Researchers from the University of Georgia’s Center for Food Safety have developed software that functions as an important step in improving the accuracy of DNA sequence analysis when testing for microbial contamination.
When Angelos Deltsidis isn’t in the lab or in the field, he can usually be found on the road or trail, putting in miles on a long run through nature. But his runs aren’t simply spent enjoying the greenery—he is also focusing on what the plants produce, how they do it and gathering research ideas. He is finding inspiration.
Blueberry barbecue sauce. Gunpowder finishing salt. Fig bourbon jam. Pecan-peanut butter. These are a few of the unique flavors from every corner of Georgia that have vied for top prizes in past Flavor of Georgia contests. Now registration is open to hopeful contestants for the 2022 Flavor of Georgia contest to be held April 21 in Athens.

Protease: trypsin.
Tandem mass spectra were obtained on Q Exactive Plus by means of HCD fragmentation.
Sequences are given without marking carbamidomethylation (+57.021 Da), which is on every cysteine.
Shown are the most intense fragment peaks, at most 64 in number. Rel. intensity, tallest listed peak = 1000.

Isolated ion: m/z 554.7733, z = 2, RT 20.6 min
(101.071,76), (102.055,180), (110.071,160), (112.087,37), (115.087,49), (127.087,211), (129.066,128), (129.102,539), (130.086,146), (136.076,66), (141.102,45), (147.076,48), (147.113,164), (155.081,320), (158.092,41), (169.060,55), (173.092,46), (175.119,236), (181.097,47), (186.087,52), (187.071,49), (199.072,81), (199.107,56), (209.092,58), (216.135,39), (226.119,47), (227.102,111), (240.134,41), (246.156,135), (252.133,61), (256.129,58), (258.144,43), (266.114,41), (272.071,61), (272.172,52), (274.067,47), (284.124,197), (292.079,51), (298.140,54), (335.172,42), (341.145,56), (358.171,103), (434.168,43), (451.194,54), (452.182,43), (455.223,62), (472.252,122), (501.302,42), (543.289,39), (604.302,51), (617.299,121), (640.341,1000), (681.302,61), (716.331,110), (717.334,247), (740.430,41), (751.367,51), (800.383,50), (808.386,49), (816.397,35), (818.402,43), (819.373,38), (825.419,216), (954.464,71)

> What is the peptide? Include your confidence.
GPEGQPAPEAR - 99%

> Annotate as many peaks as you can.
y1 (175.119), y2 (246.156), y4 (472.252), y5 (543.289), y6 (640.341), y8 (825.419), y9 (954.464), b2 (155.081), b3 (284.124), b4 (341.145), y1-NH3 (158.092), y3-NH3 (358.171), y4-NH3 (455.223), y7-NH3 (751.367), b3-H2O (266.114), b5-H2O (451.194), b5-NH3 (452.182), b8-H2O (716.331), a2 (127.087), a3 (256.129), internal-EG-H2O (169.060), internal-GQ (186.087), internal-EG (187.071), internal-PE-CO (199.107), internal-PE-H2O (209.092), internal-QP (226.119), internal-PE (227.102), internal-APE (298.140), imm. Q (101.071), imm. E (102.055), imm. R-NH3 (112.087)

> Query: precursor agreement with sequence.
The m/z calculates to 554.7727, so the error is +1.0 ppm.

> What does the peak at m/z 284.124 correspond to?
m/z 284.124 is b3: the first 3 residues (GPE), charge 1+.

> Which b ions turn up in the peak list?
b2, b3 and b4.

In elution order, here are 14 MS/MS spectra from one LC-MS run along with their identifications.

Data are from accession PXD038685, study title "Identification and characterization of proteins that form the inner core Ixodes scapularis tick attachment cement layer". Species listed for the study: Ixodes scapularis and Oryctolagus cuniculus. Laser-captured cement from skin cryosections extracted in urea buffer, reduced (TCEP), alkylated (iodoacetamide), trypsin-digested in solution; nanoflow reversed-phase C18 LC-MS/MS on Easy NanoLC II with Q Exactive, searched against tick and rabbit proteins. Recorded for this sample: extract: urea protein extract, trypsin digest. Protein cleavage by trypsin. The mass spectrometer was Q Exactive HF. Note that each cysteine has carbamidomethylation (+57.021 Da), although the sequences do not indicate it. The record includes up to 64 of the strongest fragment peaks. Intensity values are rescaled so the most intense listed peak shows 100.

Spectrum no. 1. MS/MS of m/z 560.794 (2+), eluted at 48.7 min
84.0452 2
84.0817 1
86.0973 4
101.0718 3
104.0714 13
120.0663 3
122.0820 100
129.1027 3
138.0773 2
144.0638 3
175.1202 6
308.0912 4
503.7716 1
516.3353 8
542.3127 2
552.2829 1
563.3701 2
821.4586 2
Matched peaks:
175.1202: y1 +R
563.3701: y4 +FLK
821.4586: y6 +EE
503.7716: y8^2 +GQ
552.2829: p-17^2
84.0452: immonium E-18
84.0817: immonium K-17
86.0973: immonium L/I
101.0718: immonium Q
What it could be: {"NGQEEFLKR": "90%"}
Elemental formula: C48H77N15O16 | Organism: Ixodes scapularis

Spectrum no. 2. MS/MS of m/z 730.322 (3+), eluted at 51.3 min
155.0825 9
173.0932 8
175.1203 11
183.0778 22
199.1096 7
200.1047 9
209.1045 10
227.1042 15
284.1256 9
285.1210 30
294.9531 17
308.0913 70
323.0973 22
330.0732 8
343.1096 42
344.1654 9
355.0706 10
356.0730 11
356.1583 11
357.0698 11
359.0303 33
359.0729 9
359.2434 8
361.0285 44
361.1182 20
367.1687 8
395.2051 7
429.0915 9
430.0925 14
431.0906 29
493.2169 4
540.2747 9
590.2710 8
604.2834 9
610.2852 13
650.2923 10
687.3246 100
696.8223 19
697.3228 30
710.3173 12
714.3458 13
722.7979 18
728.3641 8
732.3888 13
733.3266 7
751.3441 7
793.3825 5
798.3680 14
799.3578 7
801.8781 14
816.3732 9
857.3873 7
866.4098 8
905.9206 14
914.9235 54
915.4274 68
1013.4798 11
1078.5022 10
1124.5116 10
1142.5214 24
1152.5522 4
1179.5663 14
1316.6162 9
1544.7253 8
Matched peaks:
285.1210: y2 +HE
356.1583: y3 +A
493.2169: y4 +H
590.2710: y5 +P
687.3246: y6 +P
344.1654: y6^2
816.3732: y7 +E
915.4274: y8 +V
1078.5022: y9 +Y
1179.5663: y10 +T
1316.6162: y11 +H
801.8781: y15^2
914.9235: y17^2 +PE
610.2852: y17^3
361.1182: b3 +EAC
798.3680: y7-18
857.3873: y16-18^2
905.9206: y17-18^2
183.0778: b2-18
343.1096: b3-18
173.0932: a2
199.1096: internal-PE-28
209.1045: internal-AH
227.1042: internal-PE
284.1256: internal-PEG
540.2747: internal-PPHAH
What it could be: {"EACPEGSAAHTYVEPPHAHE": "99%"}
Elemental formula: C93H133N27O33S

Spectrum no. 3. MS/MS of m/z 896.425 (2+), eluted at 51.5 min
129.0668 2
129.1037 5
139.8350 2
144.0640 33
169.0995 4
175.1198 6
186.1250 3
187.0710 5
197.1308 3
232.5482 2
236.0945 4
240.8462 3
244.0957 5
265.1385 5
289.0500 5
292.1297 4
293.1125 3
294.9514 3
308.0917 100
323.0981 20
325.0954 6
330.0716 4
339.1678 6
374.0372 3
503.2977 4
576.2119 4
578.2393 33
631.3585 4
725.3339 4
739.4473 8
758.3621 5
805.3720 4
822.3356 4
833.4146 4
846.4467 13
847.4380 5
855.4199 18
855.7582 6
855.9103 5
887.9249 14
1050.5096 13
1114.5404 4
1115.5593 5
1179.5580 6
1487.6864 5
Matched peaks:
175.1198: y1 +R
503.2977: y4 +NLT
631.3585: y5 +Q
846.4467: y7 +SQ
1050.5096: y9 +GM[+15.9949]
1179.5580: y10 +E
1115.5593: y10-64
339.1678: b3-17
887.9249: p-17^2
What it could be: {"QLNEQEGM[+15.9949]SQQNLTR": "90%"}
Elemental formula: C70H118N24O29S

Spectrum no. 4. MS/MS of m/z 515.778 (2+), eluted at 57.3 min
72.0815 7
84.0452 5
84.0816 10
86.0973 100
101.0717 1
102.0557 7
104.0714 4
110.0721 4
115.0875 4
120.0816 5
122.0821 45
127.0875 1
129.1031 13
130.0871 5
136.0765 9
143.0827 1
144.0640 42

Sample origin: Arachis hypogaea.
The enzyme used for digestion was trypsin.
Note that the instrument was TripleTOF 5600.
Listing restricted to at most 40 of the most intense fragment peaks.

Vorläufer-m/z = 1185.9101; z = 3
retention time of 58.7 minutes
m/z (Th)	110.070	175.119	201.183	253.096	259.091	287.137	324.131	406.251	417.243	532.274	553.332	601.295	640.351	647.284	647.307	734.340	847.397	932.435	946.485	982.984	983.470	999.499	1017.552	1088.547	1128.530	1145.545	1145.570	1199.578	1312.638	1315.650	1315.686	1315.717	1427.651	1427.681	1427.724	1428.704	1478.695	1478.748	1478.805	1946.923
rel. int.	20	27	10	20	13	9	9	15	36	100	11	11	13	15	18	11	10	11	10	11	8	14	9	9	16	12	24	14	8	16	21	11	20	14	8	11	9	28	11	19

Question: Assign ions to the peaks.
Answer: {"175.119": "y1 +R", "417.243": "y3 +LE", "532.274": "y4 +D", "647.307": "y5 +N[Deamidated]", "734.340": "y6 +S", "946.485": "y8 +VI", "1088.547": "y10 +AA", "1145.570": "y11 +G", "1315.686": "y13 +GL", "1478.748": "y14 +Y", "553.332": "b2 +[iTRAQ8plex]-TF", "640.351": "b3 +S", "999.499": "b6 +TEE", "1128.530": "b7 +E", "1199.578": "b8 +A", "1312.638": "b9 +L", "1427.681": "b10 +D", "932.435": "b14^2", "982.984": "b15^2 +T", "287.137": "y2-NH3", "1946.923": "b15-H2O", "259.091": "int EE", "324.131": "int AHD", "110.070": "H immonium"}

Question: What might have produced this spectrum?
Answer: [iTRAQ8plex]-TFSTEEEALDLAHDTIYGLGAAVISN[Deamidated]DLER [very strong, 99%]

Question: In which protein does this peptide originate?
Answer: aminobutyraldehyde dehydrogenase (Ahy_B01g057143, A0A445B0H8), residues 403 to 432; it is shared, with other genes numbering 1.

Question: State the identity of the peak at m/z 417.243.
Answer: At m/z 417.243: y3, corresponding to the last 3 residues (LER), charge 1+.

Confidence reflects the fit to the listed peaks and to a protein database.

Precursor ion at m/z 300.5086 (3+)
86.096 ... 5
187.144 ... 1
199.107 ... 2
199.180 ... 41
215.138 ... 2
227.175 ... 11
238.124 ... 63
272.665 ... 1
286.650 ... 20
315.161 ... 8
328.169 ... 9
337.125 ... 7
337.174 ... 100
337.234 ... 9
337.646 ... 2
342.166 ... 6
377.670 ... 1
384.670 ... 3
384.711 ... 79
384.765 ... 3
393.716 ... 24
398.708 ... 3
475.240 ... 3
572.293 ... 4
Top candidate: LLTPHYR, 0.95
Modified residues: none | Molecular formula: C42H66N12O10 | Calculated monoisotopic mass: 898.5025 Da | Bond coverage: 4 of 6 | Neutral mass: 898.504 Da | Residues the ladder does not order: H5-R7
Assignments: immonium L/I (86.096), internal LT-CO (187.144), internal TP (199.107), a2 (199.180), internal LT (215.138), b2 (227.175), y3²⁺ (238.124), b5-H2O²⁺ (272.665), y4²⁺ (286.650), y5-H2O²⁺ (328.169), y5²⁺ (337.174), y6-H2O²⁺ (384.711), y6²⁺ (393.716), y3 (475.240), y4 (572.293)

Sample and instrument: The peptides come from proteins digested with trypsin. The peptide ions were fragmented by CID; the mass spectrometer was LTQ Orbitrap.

Anisa M. Zvonkovic, an academic leader with a distinguished record of promoting student success and impactful research and outreach, has been named dean of the University of Georgia College of Family and Consumer Sciences.
With supply chain issues ramping up the stress for consumers, we asked experts in the Department of Agricultural and Applied Economics in the College of Agricultural and Environmental Sciences how they thought fears about low supplies and consumer behavior might flavor the holidays.
From an early age, we’re told by our parents to make sure we eat our vegetables. The U.S. Department of Agriculture recommends that people eat five to nine servings of fruits and vegetables per day. However, there’s long been confusion around what is a vegetable versus a fruit. So, when is a vegetable actually a fruit — or a root or a shoot?
University of Georgia student, Nallely Lepiz-Madrigal, from Americus, Georgia, has been selected as one of six delegates to represent the United States at Bayer’s 5th bi-annual Youth Ag Summit on November 16-17.
Obesity affects millions of Americans and increases the risk of stroke, Type 2 diabetes, heart disease and other causes of premature death. The percentage of U.S. adults with obesity has risen steadily from 13.4% in the early 1960s to the current average of more than 42%.